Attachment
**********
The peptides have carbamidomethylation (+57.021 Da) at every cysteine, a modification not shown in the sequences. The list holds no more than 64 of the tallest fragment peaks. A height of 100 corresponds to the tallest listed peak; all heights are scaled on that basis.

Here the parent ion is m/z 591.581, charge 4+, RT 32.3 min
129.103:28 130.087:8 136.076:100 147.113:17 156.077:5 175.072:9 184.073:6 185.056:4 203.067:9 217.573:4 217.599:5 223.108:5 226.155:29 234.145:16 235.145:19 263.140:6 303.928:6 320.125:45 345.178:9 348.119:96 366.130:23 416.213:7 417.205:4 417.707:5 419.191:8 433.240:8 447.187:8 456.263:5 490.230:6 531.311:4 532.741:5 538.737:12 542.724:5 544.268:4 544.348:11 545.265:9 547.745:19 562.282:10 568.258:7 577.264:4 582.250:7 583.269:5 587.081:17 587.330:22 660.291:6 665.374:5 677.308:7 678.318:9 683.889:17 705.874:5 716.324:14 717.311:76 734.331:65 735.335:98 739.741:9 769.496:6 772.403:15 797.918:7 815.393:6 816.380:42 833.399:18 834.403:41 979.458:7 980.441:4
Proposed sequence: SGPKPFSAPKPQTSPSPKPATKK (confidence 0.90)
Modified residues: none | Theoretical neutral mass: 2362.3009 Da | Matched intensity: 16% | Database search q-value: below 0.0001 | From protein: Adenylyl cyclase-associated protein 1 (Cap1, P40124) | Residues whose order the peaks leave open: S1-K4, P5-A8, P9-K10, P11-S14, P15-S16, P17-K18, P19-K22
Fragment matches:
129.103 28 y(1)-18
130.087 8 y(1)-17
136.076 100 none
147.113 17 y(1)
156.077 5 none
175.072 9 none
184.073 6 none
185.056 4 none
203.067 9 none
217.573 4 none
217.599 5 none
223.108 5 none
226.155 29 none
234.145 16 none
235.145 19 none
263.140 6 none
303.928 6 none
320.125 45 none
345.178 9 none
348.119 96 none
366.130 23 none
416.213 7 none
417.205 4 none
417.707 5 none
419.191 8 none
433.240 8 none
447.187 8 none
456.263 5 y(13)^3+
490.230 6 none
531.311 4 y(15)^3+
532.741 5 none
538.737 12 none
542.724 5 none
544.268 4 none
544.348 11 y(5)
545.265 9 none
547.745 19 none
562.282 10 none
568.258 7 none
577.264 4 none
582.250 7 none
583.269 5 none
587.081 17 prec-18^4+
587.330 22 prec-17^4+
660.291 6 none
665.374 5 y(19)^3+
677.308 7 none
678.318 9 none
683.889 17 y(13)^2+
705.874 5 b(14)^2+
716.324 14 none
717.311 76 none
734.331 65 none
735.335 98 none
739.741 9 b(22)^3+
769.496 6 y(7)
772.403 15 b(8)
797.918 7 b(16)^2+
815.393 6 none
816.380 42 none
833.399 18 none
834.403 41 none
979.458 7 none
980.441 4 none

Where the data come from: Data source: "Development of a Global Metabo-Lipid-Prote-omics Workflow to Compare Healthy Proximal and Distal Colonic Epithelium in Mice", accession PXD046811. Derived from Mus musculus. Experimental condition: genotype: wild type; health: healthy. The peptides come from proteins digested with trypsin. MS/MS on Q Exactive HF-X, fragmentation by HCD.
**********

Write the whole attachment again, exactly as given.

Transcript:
The peptides have carbamidomethylation (+57.021 Da) at every cysteine, a modification not shown in the sequences. The list holds no more than 64 of the tallest fragment peaks. A height of 100 corresponds to the tallest listed peak; all heights are scaled on that basis.

Here the parent ion is m/z 591.581, charge 4+, RT 32.3 min
129.103:28 130.087:8 136.076:100 147.113:17 156.077:5 175.072:9 184.073:6 185.056:4 203.067:9 217.573:4 217.599:5 223.108:5 226.155:29 234.145:16 235.145:19 263.140:6 303.928:6 320.125:45 345.178:9 348.119:96 366.130:23 416.213:7 417.205:4 417.707:5 419.191:8 433.240:8 447.187:8 456.263:5 490.230:6 531.311:4 532.741:5 538.737:12 542.724:5 544.268:4 544.348:11 545.265:9 547.745:19 562.282:10 568.258:7 577.264:4 582.250:7 583.269:5 587.081:17 587.330:22 660.291:6 665.374:5 677.308:7 678.318:9 683.889:17 705.874:5 716.324:14 717.311:76 734.331:65 735.335:98 739.741:9 769.496:6 772.403:15 797.918:7 815.393:6 816.380:42 833.399:18 834.403:41 979.458:7 980.441:4
Proposed sequence: SGPKPFSAPKPQTSPSPKPATKK (confidence 0.90)
Modified residues: none | Theoretical neutral mass: 2362.3009 Da | Matched intensity: 16% | Database search q-value: below 0.0001 | From protein: Adenylyl cyclase-associated protein 1 (Cap1, P40124) | Residues whose order the peaks leave open: S1-K4, P5-A8, P9-K10, P11-S14, P15-S16, P17-K18, P19-K22
Fragment matches:
129.103 28 y(1)-18
130.087 8 y(1)-17
136.076 100 none
147.113 17 y(1)
156.077 5 none
175.072 9 none
184.073 6 none
185.056 4 none
203.067 9 none
217.573 4 none
217.599 5 none
223.108 5 none
226.155 29 none
234.145 16 none
235.145 19 none
263.140 6 none
303.928 6 none
320.125 45 none
345.178 9 none
348.119 96 none
366.130 23 none
416.213 7 none
417.205 4 none
417.707 5 none
419.191 8 none
433.240 8 none
447.187 8 none
456.263 5 y(13)^3+
490.230 6 none
531.311 4 y(15)^3+
532.741 5 none
538.737 12 none
542.724 5 none
544.268 4 none
544.348 11 y(5)
545.265 9 none
547.745 19 none
562.282 10 none
568.258 7 none
577.264 4 none
582.250 7 none
583.269 5 none
587.081 17 prec-18^4+
587.330 22 prec-17^4+
660.291 6 none
665.374 5 y(19)^3+
677.308 7 none
678.318 9 none
683.889 17 y(13)^2+
705.874 5 b(14)^2+
716.324 14 none
717.311 76 none
734.331 65 none
735.335 98 none
739.741 9 b(22)^3+
769.496 6 y(7)
772.403 15 b(8)
797.918 7 b(16)^2+
815.393 6 none
816.380 42 none
833.399 18 none
834.403 41 none
979.458 7 none
980.441 4 none

Where the data come from: Data source: "Development of a Global Metabo-Lipid-Prote-omics Workflow to Compare Healthy Proximal and Distal Colonic Epithelium in Mice", accession PXD046811. Derived from Mus musculus. Experimental condition: genotype: wild type; health: healthy. The peptides come from proteins digested with trypsin. MS/MS on Q Exactive HF-X, fragmentation by HCD.